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Author: Subject: fabricating a fuel tank
AdamR

posted on 5/12/07 at 11:52 AM Reply With Quote
fabricating a fuel tank

For a couple of reasons that I wont bore you with, I want to fabricate my own fuel tank.

I'm not set up to weld ali, so I'm limited to using my MIG and stainless or mild steel sheet as the material. I'm leaning towards mild steel as I've not worked with stainless before.

How easy/difficult is it to get a fuel-tight seal with MIG welding? Will I have to use gallons of sealant?

How much of a problem is corrosion inside a mild steel fuel tank?

Just looking for any feedback from anyone who has done this really... I did a search and was surprised to not get any results. So maybe it's not a job that many people attempt to do themselves?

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britishtrident

posted on 5/12/07 at 11:59 AM Reply With Quote
Personally I would braze (bronze weld) or silver solder a fuel tank --- more chance of getting it leak tight.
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rallyingden

posted on 5/12/07 at 12:02 PM Reply With Quote
Can you Mig weld stainless ?

I thought it had to be Tig
Then AC Tig for ally

RD

[Edited on 5/12/07 by rallyingden]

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Hammerhead

posted on 5/12/07 at 12:13 PM Reply With Quote
I have a lotus elise mild steel tank. I noticed that it is galvanised on the inside. So maybe using galvanised panels will be a nice solution.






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Mr Whippy

posted on 5/12/07 at 12:24 PM Reply With Quote
oh the fumes, cough

quote:
Originally posted by Hammerhead
I have a lotus elise mild steel tank. I noticed that it is galvanised on the inside. So maybe using galvanised panels will be a nice solution.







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westcost1

posted on 5/12/07 at 12:25 PM Reply With Quote
I had a go at making a mild steel tank took a long time and had to be very careful not to blow hols in it make shore you wire brush off any sooty residue after each run of weld otherwise it will leak through the gap cased by the residue. It is also hard to get the thing to weld up straight and not twist. I did manage to get it finished in the end but it looked a bit cr@p and started to go rusty inside so I got a Westfield ally tank instead. Just to be on the safe side.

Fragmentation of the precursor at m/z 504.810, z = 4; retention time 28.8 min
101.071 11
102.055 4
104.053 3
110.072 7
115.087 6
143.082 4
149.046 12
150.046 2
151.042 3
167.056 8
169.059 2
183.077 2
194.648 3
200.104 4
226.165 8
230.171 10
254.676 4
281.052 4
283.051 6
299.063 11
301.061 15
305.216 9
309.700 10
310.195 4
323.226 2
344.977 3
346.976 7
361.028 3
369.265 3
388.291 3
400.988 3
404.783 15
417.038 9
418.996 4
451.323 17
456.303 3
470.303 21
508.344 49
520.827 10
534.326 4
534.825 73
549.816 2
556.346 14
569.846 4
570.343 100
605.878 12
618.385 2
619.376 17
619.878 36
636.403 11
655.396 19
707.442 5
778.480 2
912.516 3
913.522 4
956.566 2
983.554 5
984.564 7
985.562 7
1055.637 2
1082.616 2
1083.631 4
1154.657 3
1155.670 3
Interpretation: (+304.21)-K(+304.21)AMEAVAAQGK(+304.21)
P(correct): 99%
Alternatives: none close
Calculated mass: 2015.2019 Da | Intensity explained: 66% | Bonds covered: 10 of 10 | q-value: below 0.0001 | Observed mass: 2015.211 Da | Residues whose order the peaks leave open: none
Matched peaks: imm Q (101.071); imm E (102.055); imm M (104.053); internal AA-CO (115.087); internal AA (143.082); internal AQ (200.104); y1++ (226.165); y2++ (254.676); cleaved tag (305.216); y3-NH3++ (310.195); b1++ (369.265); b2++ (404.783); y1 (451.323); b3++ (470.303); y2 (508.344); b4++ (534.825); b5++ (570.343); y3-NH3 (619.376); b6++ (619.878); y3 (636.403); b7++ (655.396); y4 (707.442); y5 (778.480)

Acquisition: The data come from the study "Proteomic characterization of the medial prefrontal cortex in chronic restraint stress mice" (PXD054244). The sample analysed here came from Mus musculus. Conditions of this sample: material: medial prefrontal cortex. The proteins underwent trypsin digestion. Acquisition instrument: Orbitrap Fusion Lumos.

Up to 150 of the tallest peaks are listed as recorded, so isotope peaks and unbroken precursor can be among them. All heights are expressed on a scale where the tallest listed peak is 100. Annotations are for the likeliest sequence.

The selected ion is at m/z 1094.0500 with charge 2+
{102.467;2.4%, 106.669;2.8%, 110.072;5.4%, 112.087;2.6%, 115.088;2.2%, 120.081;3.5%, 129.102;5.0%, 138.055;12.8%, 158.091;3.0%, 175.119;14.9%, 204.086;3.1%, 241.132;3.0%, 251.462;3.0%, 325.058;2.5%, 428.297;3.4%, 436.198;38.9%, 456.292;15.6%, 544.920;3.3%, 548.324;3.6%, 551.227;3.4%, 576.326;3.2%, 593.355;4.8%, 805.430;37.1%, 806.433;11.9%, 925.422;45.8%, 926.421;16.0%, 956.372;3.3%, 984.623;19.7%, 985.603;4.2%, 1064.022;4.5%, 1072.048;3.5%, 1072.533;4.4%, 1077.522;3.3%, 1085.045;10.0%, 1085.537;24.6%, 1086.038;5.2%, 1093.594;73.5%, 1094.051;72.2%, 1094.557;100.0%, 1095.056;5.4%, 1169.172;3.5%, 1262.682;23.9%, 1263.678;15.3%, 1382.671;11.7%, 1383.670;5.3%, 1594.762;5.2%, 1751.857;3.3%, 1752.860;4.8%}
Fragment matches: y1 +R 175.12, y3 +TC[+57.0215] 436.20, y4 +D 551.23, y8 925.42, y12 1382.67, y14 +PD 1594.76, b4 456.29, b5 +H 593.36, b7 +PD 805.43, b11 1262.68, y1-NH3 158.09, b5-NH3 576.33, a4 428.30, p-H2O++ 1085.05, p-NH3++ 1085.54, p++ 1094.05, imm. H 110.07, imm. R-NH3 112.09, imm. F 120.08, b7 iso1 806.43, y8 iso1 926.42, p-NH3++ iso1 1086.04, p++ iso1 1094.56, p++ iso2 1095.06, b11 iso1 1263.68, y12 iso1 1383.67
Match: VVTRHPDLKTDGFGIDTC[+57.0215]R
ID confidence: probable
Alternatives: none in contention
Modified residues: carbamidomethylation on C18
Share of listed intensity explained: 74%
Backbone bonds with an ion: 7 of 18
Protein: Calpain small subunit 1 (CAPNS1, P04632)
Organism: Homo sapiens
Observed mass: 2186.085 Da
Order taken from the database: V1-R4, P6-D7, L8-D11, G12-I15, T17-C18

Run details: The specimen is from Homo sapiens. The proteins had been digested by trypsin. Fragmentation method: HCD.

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UncleFista

posted on 5/12/07 at 12:26 PM Reply With Quote
I've yet to see the inside of a mild steel tank with much rust, the petrol fumes seem to protect from rust.

SS can be welded using a MIG, you obviously need to use S/S wire (unless you want the welds to rust) but it's just like welding M/S..





Tony Bond / UncleFista

Love is like a snowmobile, speeding across the frozen tundra.
Which suddenly flips, pinning you underneath.
At night the ice-weasels come...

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Hammerhead

posted on 5/12/07 at 12:27 PM Reply With Quote
quote:
Originally posted by Mr Whippy
oh the fumes, cough

quote:


Hold your breath!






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BenB

posted on 5/12/07 at 12:36 PM Reply With Quote
If you're a good welder I'm sure its definately possible. When I tried it I got lots of leaks..... but then if I took a GCSE in welding I'd get a U grade....

If you do go for galvanised I'd be careful- a fuel tank would take a whole load of welding.... Lots of fumes....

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Mr Whippy

posted on 5/12/07 at 12:43 PM Reply With Quote
stainless is the way to go, I have a 15 year old one in my Falcon and it still looks like new, like having a mirror under the car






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AdamR

posted on 5/12/07 at 12:54 PM Reply With Quote
Yes, not keen of galvanised steel for the reasons already stated... plus it's a bit heavier.

Stainless sounds good, but I thought it was supposed to be hard to get good results with a MIG. What sort of sheilding gas is required? Can I still use CO2?